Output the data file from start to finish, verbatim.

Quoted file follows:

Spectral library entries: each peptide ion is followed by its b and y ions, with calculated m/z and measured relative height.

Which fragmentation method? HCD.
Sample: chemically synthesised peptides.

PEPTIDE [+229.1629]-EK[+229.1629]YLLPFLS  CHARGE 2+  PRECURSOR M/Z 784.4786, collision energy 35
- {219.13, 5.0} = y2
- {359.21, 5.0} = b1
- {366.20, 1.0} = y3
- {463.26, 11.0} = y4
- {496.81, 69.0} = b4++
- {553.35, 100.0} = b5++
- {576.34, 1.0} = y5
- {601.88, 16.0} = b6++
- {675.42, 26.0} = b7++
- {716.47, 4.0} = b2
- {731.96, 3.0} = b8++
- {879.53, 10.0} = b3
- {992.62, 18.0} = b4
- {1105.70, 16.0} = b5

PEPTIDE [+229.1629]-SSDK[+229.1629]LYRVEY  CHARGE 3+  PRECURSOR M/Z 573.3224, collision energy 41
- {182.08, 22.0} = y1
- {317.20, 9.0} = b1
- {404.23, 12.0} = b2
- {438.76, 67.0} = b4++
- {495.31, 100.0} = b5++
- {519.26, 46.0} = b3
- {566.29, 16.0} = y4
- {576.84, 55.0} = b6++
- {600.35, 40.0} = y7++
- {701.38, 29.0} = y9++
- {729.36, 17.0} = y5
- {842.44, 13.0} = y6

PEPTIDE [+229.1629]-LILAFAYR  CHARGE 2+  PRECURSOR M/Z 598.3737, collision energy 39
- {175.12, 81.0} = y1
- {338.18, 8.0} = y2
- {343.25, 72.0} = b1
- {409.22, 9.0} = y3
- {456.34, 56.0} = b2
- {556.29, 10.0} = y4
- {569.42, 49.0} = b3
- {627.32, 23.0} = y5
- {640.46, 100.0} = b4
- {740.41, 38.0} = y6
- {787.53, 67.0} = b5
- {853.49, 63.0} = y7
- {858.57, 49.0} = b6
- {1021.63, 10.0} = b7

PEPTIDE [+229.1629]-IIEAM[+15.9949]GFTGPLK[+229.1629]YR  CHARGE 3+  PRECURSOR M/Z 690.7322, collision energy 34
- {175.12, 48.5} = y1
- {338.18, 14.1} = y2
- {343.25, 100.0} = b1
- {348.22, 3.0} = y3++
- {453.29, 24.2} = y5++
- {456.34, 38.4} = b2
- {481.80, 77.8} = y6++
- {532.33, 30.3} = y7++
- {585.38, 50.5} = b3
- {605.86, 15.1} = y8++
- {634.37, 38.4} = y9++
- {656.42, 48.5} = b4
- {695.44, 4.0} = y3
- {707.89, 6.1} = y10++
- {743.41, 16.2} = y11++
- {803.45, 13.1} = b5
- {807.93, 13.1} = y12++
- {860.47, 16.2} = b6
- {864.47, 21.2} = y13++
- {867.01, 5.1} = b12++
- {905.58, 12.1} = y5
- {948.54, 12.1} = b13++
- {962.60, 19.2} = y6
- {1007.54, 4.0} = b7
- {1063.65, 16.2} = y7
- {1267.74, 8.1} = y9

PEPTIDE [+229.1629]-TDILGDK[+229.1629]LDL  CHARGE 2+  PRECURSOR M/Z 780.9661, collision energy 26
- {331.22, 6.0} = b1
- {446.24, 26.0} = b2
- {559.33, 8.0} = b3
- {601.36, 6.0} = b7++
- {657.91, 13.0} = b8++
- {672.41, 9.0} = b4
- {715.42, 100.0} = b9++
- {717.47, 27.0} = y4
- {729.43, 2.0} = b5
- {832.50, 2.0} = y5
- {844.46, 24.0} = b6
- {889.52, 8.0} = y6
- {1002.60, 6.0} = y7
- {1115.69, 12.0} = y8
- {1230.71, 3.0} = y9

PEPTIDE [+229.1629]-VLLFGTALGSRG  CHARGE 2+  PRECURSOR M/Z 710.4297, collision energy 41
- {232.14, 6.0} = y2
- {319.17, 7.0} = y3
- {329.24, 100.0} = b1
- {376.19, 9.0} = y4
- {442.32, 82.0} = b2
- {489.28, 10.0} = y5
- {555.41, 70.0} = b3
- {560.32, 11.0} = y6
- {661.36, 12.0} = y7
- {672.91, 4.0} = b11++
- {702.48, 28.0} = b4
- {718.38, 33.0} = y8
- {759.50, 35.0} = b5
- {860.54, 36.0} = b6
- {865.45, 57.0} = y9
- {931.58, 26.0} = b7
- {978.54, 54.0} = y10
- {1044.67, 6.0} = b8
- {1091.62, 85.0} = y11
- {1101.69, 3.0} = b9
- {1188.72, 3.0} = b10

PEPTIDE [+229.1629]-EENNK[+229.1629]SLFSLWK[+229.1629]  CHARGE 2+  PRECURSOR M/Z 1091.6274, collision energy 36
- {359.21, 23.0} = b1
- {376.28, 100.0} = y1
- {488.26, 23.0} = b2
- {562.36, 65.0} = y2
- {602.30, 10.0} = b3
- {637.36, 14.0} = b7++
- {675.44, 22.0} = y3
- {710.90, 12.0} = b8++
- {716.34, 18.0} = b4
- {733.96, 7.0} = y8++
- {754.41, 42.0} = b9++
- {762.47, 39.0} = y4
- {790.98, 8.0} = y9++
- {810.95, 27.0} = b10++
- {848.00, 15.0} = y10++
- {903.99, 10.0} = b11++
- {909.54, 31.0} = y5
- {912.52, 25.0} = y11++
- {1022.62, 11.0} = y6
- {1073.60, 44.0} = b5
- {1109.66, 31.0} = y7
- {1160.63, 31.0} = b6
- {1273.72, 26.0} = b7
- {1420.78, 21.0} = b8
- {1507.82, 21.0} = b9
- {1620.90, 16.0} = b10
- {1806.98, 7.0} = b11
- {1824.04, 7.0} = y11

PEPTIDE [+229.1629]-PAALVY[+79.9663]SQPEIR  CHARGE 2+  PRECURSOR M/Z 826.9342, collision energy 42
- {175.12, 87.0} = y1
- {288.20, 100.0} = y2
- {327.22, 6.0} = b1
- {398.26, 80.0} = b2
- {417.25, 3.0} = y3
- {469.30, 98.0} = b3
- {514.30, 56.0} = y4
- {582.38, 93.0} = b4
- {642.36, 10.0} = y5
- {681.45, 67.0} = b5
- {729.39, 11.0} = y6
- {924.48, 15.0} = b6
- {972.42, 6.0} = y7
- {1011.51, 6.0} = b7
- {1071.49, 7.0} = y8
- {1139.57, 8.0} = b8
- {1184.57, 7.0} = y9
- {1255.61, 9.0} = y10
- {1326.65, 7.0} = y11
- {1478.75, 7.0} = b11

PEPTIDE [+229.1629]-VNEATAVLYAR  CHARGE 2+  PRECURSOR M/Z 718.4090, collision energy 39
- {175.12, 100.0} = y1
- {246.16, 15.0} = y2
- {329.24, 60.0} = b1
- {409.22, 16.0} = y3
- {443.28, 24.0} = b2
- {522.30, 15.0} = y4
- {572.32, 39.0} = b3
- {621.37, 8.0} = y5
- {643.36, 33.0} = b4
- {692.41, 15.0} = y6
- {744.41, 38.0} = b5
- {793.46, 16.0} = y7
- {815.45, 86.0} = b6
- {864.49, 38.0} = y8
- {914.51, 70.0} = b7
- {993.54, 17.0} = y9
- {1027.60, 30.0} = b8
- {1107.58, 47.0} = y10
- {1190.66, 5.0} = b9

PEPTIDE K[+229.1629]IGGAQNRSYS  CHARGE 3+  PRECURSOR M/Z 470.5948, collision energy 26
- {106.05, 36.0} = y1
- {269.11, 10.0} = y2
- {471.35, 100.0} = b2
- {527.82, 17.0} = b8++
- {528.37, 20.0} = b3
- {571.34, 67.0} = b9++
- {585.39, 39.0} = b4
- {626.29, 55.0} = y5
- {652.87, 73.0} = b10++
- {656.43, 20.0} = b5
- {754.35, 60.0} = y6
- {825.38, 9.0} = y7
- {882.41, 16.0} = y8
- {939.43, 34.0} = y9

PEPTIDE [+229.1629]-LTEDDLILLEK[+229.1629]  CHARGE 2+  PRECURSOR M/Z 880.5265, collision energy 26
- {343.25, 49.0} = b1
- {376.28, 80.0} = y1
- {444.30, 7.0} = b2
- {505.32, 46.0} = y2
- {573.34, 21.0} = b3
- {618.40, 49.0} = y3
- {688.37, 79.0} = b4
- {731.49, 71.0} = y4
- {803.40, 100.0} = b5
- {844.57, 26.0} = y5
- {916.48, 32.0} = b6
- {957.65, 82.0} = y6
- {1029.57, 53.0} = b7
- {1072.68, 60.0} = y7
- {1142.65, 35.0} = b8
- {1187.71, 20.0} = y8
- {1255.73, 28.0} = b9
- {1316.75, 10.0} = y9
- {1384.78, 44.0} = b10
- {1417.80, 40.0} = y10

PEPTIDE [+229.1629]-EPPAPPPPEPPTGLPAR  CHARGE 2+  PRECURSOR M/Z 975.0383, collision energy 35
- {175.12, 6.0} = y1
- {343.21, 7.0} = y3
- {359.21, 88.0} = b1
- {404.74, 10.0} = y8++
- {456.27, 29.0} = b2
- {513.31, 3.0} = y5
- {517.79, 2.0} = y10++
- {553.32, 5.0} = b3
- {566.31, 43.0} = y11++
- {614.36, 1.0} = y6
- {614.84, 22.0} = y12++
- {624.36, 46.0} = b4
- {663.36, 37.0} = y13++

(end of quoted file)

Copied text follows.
Spectral library entries: each peptide ion is followed by its b and y ions, with calculated m/z and measured relative height.

Which fragmentation method? HCD.
Sample: chemically synthesised peptides.

PEPTIDE [+229.1629]-EK[+229.1629]YLLPFLS  CHARGE 2+  PRECURSOR M/Z 784.4786, collision energy 35
- {219.13, 5.0} = y2
- {359.21, 5.0} = b1
- {366.20, 1.0} = y3
- {463.26, 11.0} = y4
- {496.81, 69.0} = b4++
- {553.35, 100.0} = b5++
- {576.34, 1.0} = y5
- {601.88, 16.0} = b6++
- {675.42, 26.0} = b7++
- {716.47, 4.0} = b2
- {731.96, 3.0} = b8++
- {879.53, 10.0} = b3
- {992.62, 18.0} = b4
- {1105.70, 16.0} = b5

PEPTIDE [+229.1629]-SSDK[+229.1629]LYRVEY  CHARGE 3+  PRECURSOR M/Z 573.3224, collision energy 41
- {182.08, 22.0} = y1
- {317.20, 9.0} = b1
- {404.23, 12.0} = b2
- {438.76, 67.0} = b4++
- {495.31, 100.0} = b5++
- {519.26, 46.0} = b3
- {566.29, 16.0} = y4
- {576.84, 55.0} = b6++
- {600.35, 40.0} = y7++
- {701.38, 29.0} = y9++
- {729.36, 17.0} = y5
- {842.44, 13.0} = y6

PEPTIDE [+229.1629]-LILAFAYR  CHARGE 2+  PRECURSOR M/Z 598.3737, collision energy 39
- {175.12, 81.0} = y1
- {338.18, 8.0} = y2
- {343.25, 72.0} = b1
- {409.22, 9.0} = y3
- {456.34, 56.0} = b2
- {556.29, 10.0} = y4
- {569.42, 49.0} = b3
- {627.32, 23.0} = y5
- {640.46, 100.0} = b4
- {740.41, 38.0} = y6
- {787.53, 67.0} = b5
- {853.49, 63.0} = y7
- {858.57, 49.0} = b6
- {1021.63, 10.0} = b7

PEPTIDE [+229.1629]-IIEAM[+15.9949]GFTGPLK[+229.1629]YR  CHARGE 3+  PRECURSOR M/Z 690.7322, collision energy 34
- {175.12, 48.5} = y1
- {338.18, 14.1} = y2
- {343.25, 100.0} = b1
- {348.22, 3.0} = y3++
- {453.29, 24.2} = y5++
- {456.34, 38.4} = b2
- {481.80, 77.8} = y6++
- {532.33, 30.3} = y7++
- {585.38, 50.5} = b3
- {605.86, 15.1} = y8++
- {634.37, 38.4} = y9++
- {656.42, 48.5} = b4
- {695.44, 4.0} = y3
- {707.89, 6.1} = y10++
- {743.41, 16.2} = y11++
- {803.45, 13.1} = b5
- {807.93, 13.1} = y12++
- {860.47, 16.2} = b6
- {864.47, 21.2} = y13++
- {867.01, 5.1} = b12++
- {905.58, 12.1} = y5
- {948.54, 12.1} = b13++
- {962.60, 19.2} = y6
- {1007.54, 4.0} = b7
- {1063.65, 16.2} = y7
- {1267.74, 8.1} = y9

PEPTIDE [+229.1629]-TDILGDK[+229.1629]LDL  CHARGE 2+  PRECURSOR M/Z 780.9661, collision energy 26
- {331.22, 6.0} = b1
- {446.24, 26.0} = b2
- {559.33, 8.0} = b3
- {601.36, 6.0} = b7++
- {657.91, 13.0} = b8++
- {672.41, 9.0} = b4
- {715.42, 100.0} = b9++
- {717.47, 27.0} = y4
- {729.43, 2.0} = b5
- {832.50, 2.0} = y5
- {844.46, 24.0} = b6
- {889.52, 8.0} = y6
- {1002.60, 6.0} = y7
- {1115.69, 12.0} = y8
- {1230.71, 3.0} = y9

PEPTIDE [+229.1629]-VLLFGTALGSRG  CHARGE 2+  PRECURSOR M/Z 710.4297, collision energy 41
- {232.14, 6.0} = y2
- {319.17, 7.0} = y3
- {329.24, 100.0} = b1
- {376.19, 9.0} = y4
- {442.32, 82.0} = b2
- {489.28, 10.0} = y5
- {555.41, 70.0} = b3
- {560.32, 11.0} = y6
- {661.36, 12.0} = y7
- {672.91, 4.0} = b11++
- {702.48, 28.0} = b4
- {718.38, 33.0} = y8
- {759.50, 35.0} = b5
- {860.54, 36.0} = b6
- {865.45, 57.0} = y9
- {931.58, 26.0} = b7
- {978.54, 54.0} = y10
- {1044.67, 6.0} = b8
- {1091.62, 85.0} = y11
- {1101.69, 3.0} = b9
- {1188.72, 3.0} = b10

PEPTIDE [+229.1629]-EENNK[+229.1629]SLFSLWK[+229.1629]  CHARGE 2+  PRECURSOR M/Z 1091.6274, collision energy 36
- {359.21, 23.0} = b1
- {376.28, 100.0} = y1
- {488.26, 23.0} = b2
- {562.36, 65.0} = y2
- {602.30, 10.0} = b3
- {637.36, 14.0} = b7++
- {675.44, 22.0} = y3
- {710.90, 12.0} = b8++
- {716.34, 18.0} = b4
- {733.96, 7.0} = y8++
- {754.41, 42.0} = b9++
- {762.47, 39.0} = y4
- {790.98, 8.0} = y9++
- {810.95, 27.0} = b10++
- {848.00, 15.0} = y10++
- {903.99, 10.0} = b11++
- {909.54, 31.0} = y5
- {912.52, 25.0} = y11++
- {1022.62, 11.0} = y6
- {1073.60, 44.0} = b5
- {1109.66, 31.0} = y7
- {1160.63, 31.0} = b6
- {1273.72, 26.0} = b7
- {1420.78, 21.0} = b8
- {1507.82, 21.0} = b9
- {1620.90, 16.0} = b10
- {1806.98, 7.0} = b11
- {1824.04, 7.0} = y11

PEPTIDE [+229.1629]-PAALVY[+79.9663]SQPEIR  CHARGE 2+  PRECURSOR M/Z 826.9342, collision energy 42
- {175.12, 87.0} = y1
- {288.20, 100.0} = y2
- {327.22, 6.0} = b1
- {398.26, 80.0} = b2
- {417.25, 3.0} = y3
- {469.30, 98.0} = b3
- {514.30, 56.0} = y4
- {582.38, 93.0} = b4
- {642.36, 10.0} = y5
- {681.45, 67.0} = b5
- {729.39, 11.0} = y6
- {924.48, 15.0} = b6
- {972.42, 6.0} = y7
- {1011.51, 6.0} = b7
- {1071.49, 7.0} = y8
- {1139.57, 8.0} = b8
- {1184.57, 7.0} = y9
- {1255.61, 9.0} = y10
- {1326.65, 7.0} = y11
- {1478.75, 7.0} = b11

PEPTIDE [+229.1629]-VNEATAVLYAR  CHARGE 2+  PRECURSOR M/Z 718.4090, collision energy 39
- {175.12, 100.0} = y1
- {246.16, 15.0} = y2
- {329.24, 60.0} = b1
- {409.22, 16.0} = y3
- {443.28, 24.0} = b2
- {522.30, 15.0} = y4
- {572.32, 39.0} = b3
- {621.37, 8.0} = y5
- {643.36, 33.0} = b4
- {692.41, 15.0} = y6
- {744.41, 38.0} = b5
- {793.46, 16.0} = y7
- {815.45, 86.0} = b6
- {864.49, 38.0} = y8
- {914.51, 70.0} = b7
- {993.54, 17.0} = y9
- {1027.60, 30.0} = b8
- {1107.58, 47.0} = y10
- {1190.66, 5.0} = b9

PEPTIDE K[+229.1629]IGGAQNRSYS  CHARGE 3+  PRECURSOR M/Z 470.5948, collision energy 26
- {106.05, 36.0} = y1
- {269.11, 10.0} = y2
- {471.35, 100.0} = b2
- {527.82, 17.0} = b8++
- {528.37, 20.0} = b3
- {571.34, 67.0} = b9++
- {585.39, 39.0} = b4
- {626.29, 55.0} = y5
- {652.87, 73.0} = b10++
- {656.43, 20.0} = b5
- {754.35, 60.0} = y6
- {825.38, 9.0} = y7
- {882.41, 16.0} = y8
- {939.43, 34.0} = y9

PEPTIDE [+229.1629]-LTEDDLILLEK[+229.1629]  CHARGE 2+  PRECURSOR M/Z 880.5265, collision energy 26
- {343.25, 49.0} = b1
- {376.28, 80.0} = y1
- {444.30, 7.0} = b2
- {505.32, 46.0} = y2
- {573.34, 21.0} = b3
- {618.40, 49.0} = y3
- {688.37, 79.0} = b4
- {731.49, 71.0} = y4
- {803.40, 100.0} = b5
- {844.57, 26.0} = y5
- {916.48, 32.0} = b6
- {957.65, 82.0} = y6
- {1029.57, 53.0} = b7
- {1072.68, 60.0} = y7
- {1142.65, 35.0} = b8
- {1187.71, 20.0} = y8
- {1255.73, 28.0} = b9
- {1316.75, 10.0} = y9
- {1384.78, 44.0} = b10
- {1417.80, 40.0} = y10

PEPTIDE [+229.1629]-EPPAPPPPEPPTGLPAR  CHARGE 2+  PRECURSOR M/Z 975.0383, collision energy 35
- {175.12, 6.0} = y1
- {343.21, 7.0} = y3
- {359.21, 88.0} = b1
- {404.74, 10.0} = y8++
- {456.27, 29.0} = b2
- {513.31, 3.0} = y5
- {517.79, 2.0} = y10++
- {553.32, 5.0} = b3
- {566.31, 43.0} = y11++
- {614.36, 1.0} = y6
- {614.84, 22.0} = y12++
- {624.36, 46.0} = b4
- {663.36, 37.0} = y13++